15. 15. BASELINE Demographic and clinical* *all  non-­‐significant     Variable   Intensive   (N=1399)   Standard   (N=1430)   Time  to  randomisaNon,  mean(SD)   3.8(1.2)   3.8(1.2)   Age,  mean(SD),  yr   63(13)   64  (13)   Male   64%   62%   Chinese   68%   68%   179/101   179/101   History  of  hypertension   72%   73%   NIHSS  median  (iqr)  score   10  (6-­‐15)   11  (6-­‐16)        14  (12-­‐15)      14  (12-­‐15)   11  (6-­‐19)   11  (6-­‐20)   Deep  locaNon   83%   83%   Intraventricular  extension   29%   28%   BP  (mmHg)   GCS  median  (iqr)  score   ICH  volume  median  (iqr)  mL  
  16. 16. SYSTOLIC BP CONTROL Median (iqr) time to treatment intensive 4 (3-5), standard 5 (3-7) Intensive  group  to  target  (<140mmHg)   462  (33%)  at  1  hour   731  (53%)  at  6  hours   Systolic  BP  Nme  trends   1  hour  -­‐  Δ14  mmHg  (P<0.0001)   6  hour  -­‐  Δ14  mmHg  (P<0.0001)  
  17. 17. PRIMARY CLINICAL OUTCOME Death or major disability (mrs 3-6) at 90 days 60   Odds  raNo  0.87  (95%CI  0.75  to  1.01)        P=0.06   55.6%   52.0%   50   40   % 30   40.0   Major   Disability   (3-­‐5)   43.6   Death  (6)   12.0   20   10   0   12.0   Intensive   (N=1399)   Standard   (N=1430)   Among  survivors   Odds  RaNo  0.85     (95%CI  0.73-­‐0.99)   P=0.05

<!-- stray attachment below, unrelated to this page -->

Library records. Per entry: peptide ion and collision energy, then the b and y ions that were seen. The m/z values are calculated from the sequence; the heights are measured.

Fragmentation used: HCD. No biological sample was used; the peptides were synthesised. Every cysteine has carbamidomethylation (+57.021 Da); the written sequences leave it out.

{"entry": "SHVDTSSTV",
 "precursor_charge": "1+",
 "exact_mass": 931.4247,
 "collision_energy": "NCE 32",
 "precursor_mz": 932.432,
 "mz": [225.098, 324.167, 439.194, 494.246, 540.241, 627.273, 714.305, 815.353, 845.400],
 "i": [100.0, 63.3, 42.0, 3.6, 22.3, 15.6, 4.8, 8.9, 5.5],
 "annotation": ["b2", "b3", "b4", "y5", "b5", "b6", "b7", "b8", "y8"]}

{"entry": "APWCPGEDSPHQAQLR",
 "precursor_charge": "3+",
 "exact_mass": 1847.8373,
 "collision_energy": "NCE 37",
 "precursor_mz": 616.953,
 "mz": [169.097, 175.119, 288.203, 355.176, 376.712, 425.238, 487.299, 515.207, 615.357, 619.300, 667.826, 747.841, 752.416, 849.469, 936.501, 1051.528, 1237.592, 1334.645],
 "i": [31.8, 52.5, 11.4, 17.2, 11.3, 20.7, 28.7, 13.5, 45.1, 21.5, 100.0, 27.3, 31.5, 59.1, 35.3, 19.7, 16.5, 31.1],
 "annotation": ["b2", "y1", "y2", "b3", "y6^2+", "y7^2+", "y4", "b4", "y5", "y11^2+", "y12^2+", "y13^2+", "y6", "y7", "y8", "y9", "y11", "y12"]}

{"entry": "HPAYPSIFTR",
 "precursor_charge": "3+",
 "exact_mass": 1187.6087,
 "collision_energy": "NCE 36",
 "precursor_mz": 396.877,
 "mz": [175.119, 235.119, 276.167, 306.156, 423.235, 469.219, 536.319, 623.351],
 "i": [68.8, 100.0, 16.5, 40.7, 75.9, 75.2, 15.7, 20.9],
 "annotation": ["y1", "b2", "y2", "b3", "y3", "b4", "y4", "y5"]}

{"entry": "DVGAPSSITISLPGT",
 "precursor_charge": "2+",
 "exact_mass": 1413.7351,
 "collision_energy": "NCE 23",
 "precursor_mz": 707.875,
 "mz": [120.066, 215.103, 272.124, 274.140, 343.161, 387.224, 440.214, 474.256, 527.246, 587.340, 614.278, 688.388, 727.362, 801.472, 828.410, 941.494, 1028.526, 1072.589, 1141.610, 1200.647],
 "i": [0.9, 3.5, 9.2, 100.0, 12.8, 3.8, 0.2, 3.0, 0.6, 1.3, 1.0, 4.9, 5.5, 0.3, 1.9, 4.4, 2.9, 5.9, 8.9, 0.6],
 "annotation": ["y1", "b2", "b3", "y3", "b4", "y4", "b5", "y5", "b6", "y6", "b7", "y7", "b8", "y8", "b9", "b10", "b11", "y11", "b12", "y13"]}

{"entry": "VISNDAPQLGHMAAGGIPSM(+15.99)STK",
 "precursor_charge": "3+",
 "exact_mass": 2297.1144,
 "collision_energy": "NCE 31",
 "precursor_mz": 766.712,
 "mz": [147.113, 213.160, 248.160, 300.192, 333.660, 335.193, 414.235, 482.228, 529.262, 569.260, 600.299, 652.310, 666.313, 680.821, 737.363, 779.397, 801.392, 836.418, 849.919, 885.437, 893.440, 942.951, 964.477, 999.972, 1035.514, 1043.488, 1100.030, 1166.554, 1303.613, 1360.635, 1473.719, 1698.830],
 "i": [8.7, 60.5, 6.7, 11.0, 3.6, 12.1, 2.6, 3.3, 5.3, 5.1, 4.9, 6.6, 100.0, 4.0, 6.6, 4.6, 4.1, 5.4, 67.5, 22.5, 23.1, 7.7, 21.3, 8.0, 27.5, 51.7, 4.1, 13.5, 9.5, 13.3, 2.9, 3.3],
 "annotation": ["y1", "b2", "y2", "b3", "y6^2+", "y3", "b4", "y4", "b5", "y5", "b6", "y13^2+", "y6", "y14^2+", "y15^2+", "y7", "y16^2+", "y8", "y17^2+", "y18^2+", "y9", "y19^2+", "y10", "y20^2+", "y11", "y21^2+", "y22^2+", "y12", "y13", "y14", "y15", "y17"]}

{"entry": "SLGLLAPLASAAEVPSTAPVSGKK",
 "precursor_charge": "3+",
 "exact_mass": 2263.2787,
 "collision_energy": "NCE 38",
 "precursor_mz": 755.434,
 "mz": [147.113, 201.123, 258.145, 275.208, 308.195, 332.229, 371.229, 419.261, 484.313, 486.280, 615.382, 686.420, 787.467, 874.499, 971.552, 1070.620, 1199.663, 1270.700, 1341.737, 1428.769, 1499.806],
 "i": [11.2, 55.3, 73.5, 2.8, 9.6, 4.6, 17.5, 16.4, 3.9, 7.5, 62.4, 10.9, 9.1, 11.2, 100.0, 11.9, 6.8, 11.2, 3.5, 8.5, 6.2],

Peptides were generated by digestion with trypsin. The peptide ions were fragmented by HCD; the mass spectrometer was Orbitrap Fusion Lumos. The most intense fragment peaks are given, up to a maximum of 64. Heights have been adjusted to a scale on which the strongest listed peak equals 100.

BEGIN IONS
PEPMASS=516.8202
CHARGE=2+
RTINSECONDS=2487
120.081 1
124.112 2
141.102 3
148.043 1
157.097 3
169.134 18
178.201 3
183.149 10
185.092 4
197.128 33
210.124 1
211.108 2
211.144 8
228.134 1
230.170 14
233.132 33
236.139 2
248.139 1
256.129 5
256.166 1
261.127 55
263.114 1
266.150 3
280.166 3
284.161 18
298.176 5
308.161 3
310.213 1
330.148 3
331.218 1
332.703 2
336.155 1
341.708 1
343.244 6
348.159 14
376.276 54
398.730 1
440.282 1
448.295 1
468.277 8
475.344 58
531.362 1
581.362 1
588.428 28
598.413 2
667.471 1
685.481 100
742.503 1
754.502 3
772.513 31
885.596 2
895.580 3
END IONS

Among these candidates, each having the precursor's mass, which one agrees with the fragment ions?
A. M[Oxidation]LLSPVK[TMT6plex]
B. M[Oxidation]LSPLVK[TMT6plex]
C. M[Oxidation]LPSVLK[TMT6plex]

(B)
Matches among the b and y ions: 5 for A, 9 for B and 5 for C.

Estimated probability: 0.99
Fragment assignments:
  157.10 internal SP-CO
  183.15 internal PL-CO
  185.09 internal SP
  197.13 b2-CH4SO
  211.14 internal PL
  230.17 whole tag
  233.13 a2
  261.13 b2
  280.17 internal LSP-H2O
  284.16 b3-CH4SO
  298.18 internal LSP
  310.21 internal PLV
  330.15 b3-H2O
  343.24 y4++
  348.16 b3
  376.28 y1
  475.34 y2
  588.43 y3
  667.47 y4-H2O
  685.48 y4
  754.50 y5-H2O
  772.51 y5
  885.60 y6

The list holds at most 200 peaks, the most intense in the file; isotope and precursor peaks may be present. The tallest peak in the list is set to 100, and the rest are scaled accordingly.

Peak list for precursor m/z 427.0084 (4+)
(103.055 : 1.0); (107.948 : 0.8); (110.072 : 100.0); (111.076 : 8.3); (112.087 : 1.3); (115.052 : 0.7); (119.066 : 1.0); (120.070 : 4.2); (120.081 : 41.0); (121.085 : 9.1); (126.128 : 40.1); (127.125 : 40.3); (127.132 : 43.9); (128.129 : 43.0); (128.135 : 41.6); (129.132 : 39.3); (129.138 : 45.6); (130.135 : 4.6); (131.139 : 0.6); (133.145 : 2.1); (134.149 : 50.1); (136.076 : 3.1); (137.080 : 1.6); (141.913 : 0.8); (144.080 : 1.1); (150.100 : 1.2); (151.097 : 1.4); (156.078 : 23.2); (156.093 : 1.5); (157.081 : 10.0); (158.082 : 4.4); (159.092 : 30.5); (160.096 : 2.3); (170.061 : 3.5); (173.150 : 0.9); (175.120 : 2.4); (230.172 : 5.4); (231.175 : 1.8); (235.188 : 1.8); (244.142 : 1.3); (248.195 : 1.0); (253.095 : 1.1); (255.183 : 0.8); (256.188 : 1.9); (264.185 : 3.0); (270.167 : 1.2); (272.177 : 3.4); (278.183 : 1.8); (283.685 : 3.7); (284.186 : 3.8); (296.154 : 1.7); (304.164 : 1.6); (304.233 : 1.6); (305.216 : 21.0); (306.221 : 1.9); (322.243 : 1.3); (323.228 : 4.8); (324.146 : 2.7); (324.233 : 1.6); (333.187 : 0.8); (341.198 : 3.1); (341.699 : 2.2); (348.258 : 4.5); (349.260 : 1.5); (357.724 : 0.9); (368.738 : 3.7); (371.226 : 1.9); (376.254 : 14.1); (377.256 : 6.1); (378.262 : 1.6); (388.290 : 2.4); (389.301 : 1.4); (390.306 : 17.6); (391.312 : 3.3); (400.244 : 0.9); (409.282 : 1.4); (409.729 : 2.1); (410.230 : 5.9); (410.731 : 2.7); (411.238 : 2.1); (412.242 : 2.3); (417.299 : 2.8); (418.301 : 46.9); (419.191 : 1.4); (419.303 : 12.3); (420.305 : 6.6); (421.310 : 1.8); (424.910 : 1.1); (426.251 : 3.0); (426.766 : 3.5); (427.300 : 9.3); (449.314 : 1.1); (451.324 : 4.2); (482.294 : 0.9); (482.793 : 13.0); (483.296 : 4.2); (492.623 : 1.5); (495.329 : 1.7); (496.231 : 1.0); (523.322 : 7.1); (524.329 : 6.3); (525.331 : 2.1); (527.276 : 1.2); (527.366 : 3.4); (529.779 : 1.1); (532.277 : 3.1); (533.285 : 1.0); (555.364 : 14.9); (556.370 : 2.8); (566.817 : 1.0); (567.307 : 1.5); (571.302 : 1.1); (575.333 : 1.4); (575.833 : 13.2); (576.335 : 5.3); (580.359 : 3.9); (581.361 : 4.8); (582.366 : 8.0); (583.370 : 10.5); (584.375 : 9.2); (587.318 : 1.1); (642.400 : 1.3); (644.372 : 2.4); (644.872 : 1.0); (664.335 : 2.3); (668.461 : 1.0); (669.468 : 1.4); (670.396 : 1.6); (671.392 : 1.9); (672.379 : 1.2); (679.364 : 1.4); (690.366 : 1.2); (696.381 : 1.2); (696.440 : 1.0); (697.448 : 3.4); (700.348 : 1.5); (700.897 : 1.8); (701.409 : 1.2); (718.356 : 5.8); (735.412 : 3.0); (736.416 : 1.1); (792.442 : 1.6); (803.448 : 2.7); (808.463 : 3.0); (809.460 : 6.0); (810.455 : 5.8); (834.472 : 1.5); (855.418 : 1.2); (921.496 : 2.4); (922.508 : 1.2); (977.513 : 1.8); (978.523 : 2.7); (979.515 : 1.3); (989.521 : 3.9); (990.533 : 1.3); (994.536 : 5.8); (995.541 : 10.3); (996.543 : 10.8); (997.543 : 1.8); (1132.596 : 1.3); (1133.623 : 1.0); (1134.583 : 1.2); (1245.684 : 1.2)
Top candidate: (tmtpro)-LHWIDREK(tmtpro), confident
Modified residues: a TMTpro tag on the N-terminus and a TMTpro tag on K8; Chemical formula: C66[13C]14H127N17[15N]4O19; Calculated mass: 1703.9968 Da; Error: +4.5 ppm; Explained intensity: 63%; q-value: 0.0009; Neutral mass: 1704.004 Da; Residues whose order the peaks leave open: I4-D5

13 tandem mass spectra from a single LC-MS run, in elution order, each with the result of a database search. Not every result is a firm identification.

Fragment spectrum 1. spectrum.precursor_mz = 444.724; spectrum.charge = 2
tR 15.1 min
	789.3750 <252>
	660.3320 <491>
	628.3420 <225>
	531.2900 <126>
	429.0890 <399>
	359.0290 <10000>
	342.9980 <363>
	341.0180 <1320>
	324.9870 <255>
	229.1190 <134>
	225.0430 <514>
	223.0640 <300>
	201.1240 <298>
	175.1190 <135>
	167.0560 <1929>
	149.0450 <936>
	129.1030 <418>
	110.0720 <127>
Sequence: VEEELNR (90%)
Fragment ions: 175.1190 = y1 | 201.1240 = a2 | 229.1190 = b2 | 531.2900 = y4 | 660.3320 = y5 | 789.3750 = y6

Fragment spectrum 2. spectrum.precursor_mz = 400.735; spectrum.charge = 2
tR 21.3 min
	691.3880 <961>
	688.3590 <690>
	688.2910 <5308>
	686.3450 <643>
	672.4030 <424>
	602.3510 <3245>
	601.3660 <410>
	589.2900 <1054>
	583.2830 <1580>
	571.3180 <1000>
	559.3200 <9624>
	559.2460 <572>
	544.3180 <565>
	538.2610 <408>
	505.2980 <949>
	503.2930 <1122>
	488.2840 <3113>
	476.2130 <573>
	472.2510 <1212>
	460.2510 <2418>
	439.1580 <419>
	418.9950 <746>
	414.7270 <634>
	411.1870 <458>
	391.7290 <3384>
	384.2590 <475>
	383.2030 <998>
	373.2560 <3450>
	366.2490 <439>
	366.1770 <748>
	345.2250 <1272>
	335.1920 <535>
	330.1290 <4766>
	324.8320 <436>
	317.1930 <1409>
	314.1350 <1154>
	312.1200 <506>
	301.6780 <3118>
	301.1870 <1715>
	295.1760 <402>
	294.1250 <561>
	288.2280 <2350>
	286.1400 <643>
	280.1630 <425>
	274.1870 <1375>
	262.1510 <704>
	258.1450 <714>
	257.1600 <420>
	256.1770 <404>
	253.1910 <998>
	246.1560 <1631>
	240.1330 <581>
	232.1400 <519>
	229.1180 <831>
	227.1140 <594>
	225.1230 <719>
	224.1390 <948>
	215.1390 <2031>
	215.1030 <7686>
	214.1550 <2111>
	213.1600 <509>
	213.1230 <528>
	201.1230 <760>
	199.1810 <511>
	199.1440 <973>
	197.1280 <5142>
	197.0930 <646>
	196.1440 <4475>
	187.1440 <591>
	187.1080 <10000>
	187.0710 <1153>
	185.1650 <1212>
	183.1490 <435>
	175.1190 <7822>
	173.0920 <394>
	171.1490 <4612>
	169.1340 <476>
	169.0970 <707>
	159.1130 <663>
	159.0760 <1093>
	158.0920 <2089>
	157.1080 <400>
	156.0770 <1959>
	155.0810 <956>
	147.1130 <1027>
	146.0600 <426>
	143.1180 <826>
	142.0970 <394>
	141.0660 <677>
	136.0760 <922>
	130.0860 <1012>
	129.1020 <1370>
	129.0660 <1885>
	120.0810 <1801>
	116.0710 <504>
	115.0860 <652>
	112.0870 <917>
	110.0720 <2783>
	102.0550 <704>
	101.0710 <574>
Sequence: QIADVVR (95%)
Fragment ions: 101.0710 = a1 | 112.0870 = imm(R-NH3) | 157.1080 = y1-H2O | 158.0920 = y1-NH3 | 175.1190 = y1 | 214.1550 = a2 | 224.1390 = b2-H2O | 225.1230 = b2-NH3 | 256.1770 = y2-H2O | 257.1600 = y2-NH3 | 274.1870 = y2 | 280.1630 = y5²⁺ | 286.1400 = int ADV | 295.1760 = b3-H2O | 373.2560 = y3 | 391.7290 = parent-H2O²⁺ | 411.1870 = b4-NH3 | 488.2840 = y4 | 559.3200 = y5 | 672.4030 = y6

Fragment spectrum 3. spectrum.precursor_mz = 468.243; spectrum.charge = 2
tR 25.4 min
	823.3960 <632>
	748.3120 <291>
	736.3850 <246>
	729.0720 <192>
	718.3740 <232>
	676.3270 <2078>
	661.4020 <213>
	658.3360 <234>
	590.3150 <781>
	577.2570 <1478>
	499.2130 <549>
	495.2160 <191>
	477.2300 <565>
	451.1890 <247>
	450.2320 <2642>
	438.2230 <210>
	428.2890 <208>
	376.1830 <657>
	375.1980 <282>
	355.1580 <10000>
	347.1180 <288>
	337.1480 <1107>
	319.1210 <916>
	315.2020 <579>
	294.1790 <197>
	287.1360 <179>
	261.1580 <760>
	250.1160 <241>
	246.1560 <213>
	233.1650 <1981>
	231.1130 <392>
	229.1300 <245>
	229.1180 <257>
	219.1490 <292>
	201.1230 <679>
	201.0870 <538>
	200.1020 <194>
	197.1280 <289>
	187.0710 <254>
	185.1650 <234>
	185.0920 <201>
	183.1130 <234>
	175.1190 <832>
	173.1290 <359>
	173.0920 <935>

18. 18. KEY SECONDARY OUTCOME Ordinal shift in MRS scores (0-6) Odds ratio 0.87 (95%CI 0.77 to 1.00); P=0.04 6 0 3 4 5   8.1%       21.1%       18.7%       15.9%       18.1%         6.0%                                               Standar d   2   Intensive   1               7.6%   18.0%   18.8%   16.6%   19.0%   12.0%       8.0%                   12.0%         Disability  but  independent   Major  disability     Death  
  19. 19. HEALTH-RELATED QUALITY OF LIFE Euroqol EQ-5D domains ‘any problems’ versus ‘no problems’ %  with  problems   80   70   60   50   40   30   20   10   0   Intensive   P=0.13   64   P=0.02   67   P=0.006   61   47   Standard   66   P=0.01   P=0.05   52   40   45   34   38